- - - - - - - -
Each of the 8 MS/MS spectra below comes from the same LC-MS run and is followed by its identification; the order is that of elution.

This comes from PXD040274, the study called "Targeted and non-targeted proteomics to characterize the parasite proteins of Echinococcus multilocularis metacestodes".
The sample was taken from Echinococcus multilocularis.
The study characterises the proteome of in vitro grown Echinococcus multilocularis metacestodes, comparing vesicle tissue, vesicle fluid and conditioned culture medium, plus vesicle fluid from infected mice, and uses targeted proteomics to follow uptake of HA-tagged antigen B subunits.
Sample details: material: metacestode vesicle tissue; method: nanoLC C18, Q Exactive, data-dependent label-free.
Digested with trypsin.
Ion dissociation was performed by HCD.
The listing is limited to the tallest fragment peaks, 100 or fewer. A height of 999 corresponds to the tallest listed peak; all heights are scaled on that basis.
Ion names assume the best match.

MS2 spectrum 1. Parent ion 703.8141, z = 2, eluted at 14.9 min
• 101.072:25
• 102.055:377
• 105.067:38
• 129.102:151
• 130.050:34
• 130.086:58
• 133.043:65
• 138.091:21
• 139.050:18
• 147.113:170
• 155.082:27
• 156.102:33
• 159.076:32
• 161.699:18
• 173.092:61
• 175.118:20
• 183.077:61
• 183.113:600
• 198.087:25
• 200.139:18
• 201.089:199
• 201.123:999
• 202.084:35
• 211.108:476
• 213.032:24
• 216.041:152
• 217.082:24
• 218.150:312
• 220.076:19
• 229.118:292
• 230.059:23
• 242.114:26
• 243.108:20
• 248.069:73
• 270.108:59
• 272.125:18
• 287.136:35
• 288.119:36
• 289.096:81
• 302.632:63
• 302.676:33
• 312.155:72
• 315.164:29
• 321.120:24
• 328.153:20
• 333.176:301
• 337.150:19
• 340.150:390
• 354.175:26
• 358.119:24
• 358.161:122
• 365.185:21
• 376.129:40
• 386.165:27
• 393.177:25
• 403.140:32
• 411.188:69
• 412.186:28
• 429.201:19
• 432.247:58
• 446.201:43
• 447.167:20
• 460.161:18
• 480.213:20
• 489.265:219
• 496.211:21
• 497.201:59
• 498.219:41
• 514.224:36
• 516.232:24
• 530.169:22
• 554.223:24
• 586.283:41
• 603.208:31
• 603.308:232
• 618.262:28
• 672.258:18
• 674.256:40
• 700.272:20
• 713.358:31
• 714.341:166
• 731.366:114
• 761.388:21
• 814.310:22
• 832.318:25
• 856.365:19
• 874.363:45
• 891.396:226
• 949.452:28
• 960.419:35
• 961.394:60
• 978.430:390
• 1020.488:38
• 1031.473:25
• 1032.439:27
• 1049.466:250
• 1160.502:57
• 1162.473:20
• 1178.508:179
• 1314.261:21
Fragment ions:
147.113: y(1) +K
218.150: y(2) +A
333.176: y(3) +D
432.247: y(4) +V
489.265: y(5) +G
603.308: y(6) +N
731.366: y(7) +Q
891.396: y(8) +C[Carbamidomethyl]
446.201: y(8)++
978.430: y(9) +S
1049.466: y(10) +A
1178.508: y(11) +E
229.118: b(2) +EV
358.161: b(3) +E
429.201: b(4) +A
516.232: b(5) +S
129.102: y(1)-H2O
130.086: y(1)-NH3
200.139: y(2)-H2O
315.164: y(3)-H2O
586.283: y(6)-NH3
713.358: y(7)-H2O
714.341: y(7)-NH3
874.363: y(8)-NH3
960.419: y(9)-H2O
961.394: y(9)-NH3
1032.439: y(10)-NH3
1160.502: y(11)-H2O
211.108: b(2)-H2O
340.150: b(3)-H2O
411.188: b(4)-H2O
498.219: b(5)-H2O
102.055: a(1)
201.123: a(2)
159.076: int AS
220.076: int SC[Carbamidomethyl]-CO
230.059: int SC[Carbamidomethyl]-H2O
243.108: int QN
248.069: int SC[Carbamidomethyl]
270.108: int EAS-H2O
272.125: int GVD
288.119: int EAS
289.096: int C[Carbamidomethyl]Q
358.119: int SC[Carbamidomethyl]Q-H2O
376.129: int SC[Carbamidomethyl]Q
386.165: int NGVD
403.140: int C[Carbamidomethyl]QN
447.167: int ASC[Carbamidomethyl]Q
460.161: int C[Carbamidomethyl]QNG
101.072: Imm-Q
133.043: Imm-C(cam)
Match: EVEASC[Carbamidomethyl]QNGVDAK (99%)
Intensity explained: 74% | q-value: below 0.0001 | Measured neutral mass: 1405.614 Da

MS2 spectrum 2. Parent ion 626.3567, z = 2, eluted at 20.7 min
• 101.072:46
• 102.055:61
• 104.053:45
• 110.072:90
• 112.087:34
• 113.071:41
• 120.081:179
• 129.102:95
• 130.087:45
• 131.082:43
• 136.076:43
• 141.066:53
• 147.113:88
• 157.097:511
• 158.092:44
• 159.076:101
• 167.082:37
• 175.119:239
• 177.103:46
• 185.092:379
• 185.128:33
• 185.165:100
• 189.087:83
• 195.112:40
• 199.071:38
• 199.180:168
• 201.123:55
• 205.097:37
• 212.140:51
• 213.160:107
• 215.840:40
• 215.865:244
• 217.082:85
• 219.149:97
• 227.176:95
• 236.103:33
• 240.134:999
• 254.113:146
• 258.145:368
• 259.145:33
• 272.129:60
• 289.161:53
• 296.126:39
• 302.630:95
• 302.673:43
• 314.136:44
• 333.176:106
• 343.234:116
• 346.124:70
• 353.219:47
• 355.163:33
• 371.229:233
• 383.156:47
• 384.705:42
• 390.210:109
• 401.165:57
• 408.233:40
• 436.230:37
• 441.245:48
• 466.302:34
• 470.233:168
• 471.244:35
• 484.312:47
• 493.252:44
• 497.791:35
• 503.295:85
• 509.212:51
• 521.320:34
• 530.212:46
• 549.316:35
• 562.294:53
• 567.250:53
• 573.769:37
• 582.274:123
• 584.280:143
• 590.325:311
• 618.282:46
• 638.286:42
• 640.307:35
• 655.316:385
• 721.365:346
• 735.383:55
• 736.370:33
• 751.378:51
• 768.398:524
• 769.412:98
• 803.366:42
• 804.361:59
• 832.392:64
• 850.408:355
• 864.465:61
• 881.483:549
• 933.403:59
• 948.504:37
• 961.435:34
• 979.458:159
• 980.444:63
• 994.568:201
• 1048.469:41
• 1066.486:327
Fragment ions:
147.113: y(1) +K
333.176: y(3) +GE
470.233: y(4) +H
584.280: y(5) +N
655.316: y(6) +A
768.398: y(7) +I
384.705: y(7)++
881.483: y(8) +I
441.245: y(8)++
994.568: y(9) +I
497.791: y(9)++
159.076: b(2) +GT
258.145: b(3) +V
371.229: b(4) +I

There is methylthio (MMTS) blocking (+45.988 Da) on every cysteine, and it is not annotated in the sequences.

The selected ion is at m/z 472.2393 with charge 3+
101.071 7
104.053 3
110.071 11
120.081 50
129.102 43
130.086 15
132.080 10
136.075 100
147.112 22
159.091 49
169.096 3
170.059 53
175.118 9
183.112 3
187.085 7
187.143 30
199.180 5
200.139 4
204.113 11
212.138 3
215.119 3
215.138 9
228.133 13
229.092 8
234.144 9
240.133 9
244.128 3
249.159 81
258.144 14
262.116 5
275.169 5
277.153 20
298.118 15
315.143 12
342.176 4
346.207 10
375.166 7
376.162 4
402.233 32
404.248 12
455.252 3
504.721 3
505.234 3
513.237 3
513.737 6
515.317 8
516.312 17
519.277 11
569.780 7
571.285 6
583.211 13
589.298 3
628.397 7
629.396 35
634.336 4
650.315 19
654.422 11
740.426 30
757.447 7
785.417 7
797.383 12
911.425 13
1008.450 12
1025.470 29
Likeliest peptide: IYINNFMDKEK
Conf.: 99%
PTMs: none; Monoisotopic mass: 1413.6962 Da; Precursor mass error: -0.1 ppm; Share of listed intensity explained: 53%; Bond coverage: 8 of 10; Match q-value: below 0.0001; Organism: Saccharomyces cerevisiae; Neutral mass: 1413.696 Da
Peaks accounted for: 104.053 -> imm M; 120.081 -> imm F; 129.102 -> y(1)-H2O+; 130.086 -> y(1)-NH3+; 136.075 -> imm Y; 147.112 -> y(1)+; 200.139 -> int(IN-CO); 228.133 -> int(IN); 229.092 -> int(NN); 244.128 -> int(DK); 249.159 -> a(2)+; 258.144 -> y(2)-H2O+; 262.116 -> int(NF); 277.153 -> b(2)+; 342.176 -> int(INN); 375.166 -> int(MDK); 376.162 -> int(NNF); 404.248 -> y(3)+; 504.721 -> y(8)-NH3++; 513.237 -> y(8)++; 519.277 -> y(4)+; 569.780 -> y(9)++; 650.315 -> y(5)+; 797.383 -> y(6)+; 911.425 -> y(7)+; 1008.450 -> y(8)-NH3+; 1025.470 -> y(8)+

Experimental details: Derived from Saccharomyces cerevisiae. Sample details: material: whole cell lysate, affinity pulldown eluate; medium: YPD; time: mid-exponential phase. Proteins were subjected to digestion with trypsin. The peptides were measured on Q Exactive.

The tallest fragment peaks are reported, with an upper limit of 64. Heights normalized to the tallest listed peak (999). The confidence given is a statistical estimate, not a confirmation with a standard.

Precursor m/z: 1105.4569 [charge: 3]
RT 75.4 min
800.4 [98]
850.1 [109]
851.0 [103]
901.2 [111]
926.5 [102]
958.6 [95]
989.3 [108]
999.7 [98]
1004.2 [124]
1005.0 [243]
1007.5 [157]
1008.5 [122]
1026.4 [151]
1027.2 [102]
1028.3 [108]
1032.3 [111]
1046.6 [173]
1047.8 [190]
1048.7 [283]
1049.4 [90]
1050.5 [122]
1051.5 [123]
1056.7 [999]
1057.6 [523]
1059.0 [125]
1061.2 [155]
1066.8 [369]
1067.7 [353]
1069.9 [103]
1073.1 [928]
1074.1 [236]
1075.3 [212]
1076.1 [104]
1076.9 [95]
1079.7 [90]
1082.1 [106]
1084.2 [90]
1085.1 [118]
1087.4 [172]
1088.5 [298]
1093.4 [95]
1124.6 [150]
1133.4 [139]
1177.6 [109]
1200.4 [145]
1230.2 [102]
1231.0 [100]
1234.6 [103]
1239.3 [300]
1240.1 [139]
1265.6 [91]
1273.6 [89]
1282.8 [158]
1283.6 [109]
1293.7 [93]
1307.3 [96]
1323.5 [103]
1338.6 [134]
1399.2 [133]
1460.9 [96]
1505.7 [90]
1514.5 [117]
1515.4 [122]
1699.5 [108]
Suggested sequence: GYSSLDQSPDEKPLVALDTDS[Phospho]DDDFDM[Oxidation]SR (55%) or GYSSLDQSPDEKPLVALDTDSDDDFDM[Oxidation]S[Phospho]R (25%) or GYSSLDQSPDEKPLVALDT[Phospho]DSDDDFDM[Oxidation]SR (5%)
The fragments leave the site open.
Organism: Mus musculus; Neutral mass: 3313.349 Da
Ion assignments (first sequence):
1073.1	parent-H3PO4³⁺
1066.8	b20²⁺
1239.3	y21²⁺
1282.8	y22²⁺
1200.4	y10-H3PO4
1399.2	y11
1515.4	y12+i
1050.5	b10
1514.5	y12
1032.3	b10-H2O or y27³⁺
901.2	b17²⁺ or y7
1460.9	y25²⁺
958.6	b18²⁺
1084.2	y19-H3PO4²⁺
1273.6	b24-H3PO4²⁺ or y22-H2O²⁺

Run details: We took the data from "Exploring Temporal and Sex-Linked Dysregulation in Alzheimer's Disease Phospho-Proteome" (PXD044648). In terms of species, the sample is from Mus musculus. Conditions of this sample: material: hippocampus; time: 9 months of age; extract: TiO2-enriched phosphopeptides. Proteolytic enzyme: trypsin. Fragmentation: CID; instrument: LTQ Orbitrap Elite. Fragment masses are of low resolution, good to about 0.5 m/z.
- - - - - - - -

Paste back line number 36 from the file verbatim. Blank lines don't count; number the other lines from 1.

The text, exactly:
• 216.041:152